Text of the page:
Bridgewater, NJ- As the most storied franchise in Atlantic League baseball, the bar is set high every year for one thing and one thing only, a championship. For Brett Jodie, his legacy as a winner, a competitor and a Somerset Patriot has been cemented for quite some time. Now, he passes another milestone on his way to an already legendary career in red, white, and blue.
500 wins is an example of the excellence and dedication that Jodie has put forth in his seven years at the helm. For Jodie, 500 wins is not just about him.
“It means we’ve had a lot of good players. Great staff. A lot of loyalty to let me be here long enough to accomplish that goal,” Jodie said. “It’s very much a team-oriented thing and that means a lot. 500 team victories. It’s not about me, it’s about the guys and what they do every day.”
A sixth-round pick in the 1998 MLB draft, Jodie began his career with the New York Yankees, spending four years in the minors before finally getting his crack at the major leagues in 2001 with the San Diego Padres.
He has service in “The Bigs” with the Padres and Yankees in 2001, throwing in eight games and striking out 13 batters over his 25 innings.
After that he moved onto to the Atlantic League, where he joined the Patriots in 2003. He dominated for Somerset, going 12-5 with a 3.78 ERA across 24 starts. As one of the workhorses in the rotation, he helped lead the Patriots to their second title in team history.
Jodie got his first taste of winning in 2003, and only wanted to be a part of it some more.
“The ultimate goal is a championship. You can’t duplicate that feeling. It’s such a feeling of elation that you can’t recreate. To win and to win with that group and to celebrate. You talk about that and rekindle it. And that’s where it lives, and it makes it all worth it. You hope you’re rewarded for all your hard work.”
His contract was bought out the following year by the Boston Red Sox, but unfortunately would not participate in the 2004 season due to a torn labrum. In an attempt to recapture the magic he found in Somerset, he returned to the team for the 2005 season. Clearly hindered by injuries, he was only able to make ten starts for the team, and ultimately retired as a player following that season.
From one position to the next, he joined on board as the team’s pitching coach in 2006. Jodie learned firsthand from the best. Former Major Leaguer and Cy Young Award winner Sparky Lyle was the team’s manager at the time. Lyle was the first manager in Patriots history and would go on to lead them to championships in 2001, 2003, 2005, 2008, and 2009.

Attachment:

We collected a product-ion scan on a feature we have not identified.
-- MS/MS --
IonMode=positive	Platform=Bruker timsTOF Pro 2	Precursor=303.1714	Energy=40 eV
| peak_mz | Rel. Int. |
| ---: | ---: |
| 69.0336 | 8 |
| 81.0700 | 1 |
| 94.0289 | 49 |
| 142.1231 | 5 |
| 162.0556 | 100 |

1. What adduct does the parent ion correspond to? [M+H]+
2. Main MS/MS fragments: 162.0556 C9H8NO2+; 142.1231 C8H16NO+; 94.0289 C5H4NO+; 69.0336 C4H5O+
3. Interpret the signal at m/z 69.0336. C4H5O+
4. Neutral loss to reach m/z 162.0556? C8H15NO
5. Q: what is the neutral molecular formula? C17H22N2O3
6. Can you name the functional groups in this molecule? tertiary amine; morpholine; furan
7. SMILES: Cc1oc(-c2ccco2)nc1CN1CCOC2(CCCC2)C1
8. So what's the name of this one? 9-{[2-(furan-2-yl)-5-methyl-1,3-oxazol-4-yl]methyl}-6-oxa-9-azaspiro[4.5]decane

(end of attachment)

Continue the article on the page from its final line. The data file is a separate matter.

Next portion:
“Sparky did such a good job to prepare me for it. He made my job as a pitching coach so much easier. He would tell me from day one, ‘they’re yours.’ And to give me that kind of responsibility and respect me enough to trust me and let me do my thing was huge. He was very trusting. He put you in your place and let you do your thing. That’s what I really appreciated from him. Whether right or wrong I got to see how he did things.”
One thing remained constant with Jodie was winning, both as a player and coach. Since 2006 he would be a part of 989 wins, with 500 of them coming as a manager.
“500 wins is no joke. Especially how fast he’s done it and the age he’s done it at. Some guys wish they could get 500 wins that fast with that kind of success,” Lyle said. “I hope we get a big cake for him and throw it in his face because he definitely deserves it.”
In 2012, Lyle stepped down as the manager for the Patriots, handing the reigns over to Jodie with the utmost confidence.
“I knew he would continue the culture. He has a great mind, an amazing baseball guy. Knows the ins and outs of the game,” Lyle added. “He doesn’t want players coming in and out of the team like a revolving door. He knows the best ways to build chemistry and keeping the team together for the long haul.”
Jodie’s first season was a complete success, as the 90-49 record would prove to be the best mark in a Patriots single season. Somerset would come up short though, losing 3-2 in the championship game.
The following seasons would be much of the same, as Jodie notched 85- and 89-win totals in 2014 and 2015. Jodie would finally get to the top in 2015. His first career championship as a manager would be captured with a 3-1 series victory over the Southern Maryland Blue Crabs.
His legacy with the Patriots would be further cemented in history. Three championships as a pitching coach, and now one as a manager puts Jodie in a rare booth, sitting right across from Manager Emeritus Sparky Lyle. In addition, Jodie has led Somerset to six straight postseasons, every year he has managed the team.
One thing that has stuck out for Jodie is the different type of culture the Patriots, and his coaching staff embodies.
“It’s not fake. People see that I really care. People see that the front office cares and ownership cares. It’s real and unique. Let’s have fun playing the game we love in a comfortable environment,” Jodie said. “Everyone involved here from top to bottom, goes together to accomplish that goal. There’s a lot of time and effort that goes into that goal. It doesn’t just happen overnight.”
Now in his seventh season, Jodie is pushing the heights of winning and building a comfortable environment each day. 500 wins down, and plenty more to go.